States adopt treatment guidelines to ensure injured employees receive appropriate medical treatment. They adopt either consensus based or evidence based medical guidelines, and the philosophical difference between the two types of guidelines can be substantial.
Consensus Based Guidelines
To develop consensus based guidelines, a state typically appoints experts with specific medical specialties to collaborate and arrive at guidelines appropriate for that state. This workgroup relies on the knowledge and expertise within the group rather than basing the guidelines on medical evidence, such as scientific testing and outcome data.
What are some concerns about consensus based guidelines?
- Experts appointed to develop the guidelines are often linked to medical or insurance interests that will be financially affected by the guidelines.
- Appointed medical doctors may not be experts in the specialties for which the guidelines are developed.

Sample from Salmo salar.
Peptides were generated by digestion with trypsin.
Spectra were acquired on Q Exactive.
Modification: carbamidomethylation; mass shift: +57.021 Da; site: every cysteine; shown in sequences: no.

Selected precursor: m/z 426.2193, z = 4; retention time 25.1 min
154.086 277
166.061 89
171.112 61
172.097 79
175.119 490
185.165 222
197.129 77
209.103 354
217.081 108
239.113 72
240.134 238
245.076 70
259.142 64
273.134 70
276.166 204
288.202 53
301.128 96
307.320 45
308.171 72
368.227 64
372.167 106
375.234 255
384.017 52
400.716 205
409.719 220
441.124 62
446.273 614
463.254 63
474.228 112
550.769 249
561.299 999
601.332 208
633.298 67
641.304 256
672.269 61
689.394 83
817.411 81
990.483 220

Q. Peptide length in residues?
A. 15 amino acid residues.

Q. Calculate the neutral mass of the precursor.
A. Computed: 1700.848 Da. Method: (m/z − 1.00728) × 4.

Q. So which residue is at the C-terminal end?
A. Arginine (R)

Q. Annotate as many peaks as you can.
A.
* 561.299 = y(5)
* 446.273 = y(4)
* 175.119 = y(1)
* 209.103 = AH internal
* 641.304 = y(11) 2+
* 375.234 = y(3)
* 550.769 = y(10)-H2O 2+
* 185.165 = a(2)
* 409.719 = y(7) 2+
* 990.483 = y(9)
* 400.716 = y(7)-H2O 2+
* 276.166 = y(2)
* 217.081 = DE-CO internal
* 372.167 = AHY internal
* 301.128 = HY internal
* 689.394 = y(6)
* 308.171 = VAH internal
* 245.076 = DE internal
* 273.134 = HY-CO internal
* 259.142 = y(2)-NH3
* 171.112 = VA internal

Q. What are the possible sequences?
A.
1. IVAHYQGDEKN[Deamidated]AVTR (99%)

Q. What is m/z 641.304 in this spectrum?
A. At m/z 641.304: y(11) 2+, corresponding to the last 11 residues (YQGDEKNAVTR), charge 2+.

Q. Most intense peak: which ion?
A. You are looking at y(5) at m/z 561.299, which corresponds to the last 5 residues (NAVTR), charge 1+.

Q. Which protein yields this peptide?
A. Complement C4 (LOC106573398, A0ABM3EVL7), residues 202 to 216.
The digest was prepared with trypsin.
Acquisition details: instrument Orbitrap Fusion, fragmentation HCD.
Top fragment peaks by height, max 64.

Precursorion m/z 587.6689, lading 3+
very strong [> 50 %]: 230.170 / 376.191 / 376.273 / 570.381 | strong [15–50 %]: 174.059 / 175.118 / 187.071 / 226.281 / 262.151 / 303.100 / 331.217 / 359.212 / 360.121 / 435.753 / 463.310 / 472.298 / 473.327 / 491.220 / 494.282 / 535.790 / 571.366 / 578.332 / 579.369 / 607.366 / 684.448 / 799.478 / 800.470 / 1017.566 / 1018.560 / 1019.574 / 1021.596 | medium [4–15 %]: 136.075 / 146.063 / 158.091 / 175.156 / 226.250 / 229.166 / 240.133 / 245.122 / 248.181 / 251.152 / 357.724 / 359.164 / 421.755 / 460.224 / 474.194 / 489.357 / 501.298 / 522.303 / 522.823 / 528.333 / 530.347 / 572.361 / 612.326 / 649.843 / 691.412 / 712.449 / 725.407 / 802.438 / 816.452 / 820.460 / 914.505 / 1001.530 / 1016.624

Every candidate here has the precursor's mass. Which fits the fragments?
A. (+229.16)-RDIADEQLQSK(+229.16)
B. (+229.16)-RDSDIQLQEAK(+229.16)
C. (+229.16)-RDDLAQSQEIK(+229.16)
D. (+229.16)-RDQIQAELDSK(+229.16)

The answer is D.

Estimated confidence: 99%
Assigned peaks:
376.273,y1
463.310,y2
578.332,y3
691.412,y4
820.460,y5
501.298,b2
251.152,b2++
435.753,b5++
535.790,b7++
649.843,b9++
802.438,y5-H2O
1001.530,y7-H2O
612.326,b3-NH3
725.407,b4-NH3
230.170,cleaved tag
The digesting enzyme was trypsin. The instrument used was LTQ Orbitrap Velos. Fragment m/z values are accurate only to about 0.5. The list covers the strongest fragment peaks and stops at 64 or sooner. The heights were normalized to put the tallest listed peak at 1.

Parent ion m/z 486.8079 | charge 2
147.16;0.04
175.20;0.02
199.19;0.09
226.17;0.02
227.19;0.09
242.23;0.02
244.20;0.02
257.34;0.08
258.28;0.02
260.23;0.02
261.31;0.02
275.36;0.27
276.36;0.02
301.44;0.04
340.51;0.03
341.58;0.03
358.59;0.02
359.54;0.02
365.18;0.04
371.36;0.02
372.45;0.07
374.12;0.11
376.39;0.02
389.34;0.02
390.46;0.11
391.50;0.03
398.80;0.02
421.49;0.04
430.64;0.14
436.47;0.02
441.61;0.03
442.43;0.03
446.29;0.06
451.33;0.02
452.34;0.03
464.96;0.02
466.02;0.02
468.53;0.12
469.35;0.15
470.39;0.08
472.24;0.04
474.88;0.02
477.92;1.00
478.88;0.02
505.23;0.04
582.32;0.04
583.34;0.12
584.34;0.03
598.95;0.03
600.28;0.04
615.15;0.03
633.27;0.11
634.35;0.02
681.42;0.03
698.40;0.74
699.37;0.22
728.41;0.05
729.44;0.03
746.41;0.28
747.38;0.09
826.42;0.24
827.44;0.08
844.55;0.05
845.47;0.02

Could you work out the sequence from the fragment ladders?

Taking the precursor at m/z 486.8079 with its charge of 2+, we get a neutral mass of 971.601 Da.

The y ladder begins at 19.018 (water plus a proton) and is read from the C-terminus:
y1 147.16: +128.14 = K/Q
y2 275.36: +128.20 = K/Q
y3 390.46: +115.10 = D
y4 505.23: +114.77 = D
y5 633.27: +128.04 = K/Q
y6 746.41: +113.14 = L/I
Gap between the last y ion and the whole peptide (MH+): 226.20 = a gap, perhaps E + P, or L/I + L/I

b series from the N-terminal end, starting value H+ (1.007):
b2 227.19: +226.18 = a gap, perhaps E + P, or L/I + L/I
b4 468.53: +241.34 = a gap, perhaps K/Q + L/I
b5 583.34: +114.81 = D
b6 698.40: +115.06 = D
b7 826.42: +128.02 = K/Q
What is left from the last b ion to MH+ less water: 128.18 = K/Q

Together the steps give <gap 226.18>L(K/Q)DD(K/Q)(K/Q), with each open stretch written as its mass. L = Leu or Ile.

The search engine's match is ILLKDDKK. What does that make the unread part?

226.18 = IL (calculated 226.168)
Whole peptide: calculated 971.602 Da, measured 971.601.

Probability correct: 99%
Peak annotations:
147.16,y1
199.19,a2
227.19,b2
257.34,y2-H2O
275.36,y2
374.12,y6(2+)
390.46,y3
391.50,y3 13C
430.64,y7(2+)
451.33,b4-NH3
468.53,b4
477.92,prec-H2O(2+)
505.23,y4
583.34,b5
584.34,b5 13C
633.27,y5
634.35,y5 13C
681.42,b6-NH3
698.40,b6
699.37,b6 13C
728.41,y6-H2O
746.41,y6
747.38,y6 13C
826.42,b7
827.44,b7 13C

- Health care providers in the workgroup may rely too much on their own treatment experiences in their decision-making.
- Consensus based guidelines synthesize new information but rely on a specific time period or “snapshot” in time and must undergo frequent reviews to evaluate their accuracy.
- These guidelines are not typically specific in providing practice guidance. This may delay approval for treatment or cause retrospective medical determinations.
Evidence Based Guidelines
Evidence based medical guidelines (EBM) meet the following criteria:
- They use scientific and mathematical data to determine both the benefit and harm of a treatment.
- High-quality research on population samples informs clinical decision-making.
- They assess the strengths of the evidence related to both risks and benefits of treatments (including the lack of treatment), and ask the question, “Will the treatment do more harm than good?”
- They are essentially insulated from human bias.
Consensus based medicine relies on the opinions of appointed experts, whereas evidence based medical guidelines is grounded in scientific scrutiny. The differences may not suggest that one form is better than the other, but it is important to understand that human and political factors can influence consensus based medicine. Evidence based medical guidelines, on the other hand, is inherently protected from bias because it is based on objective data.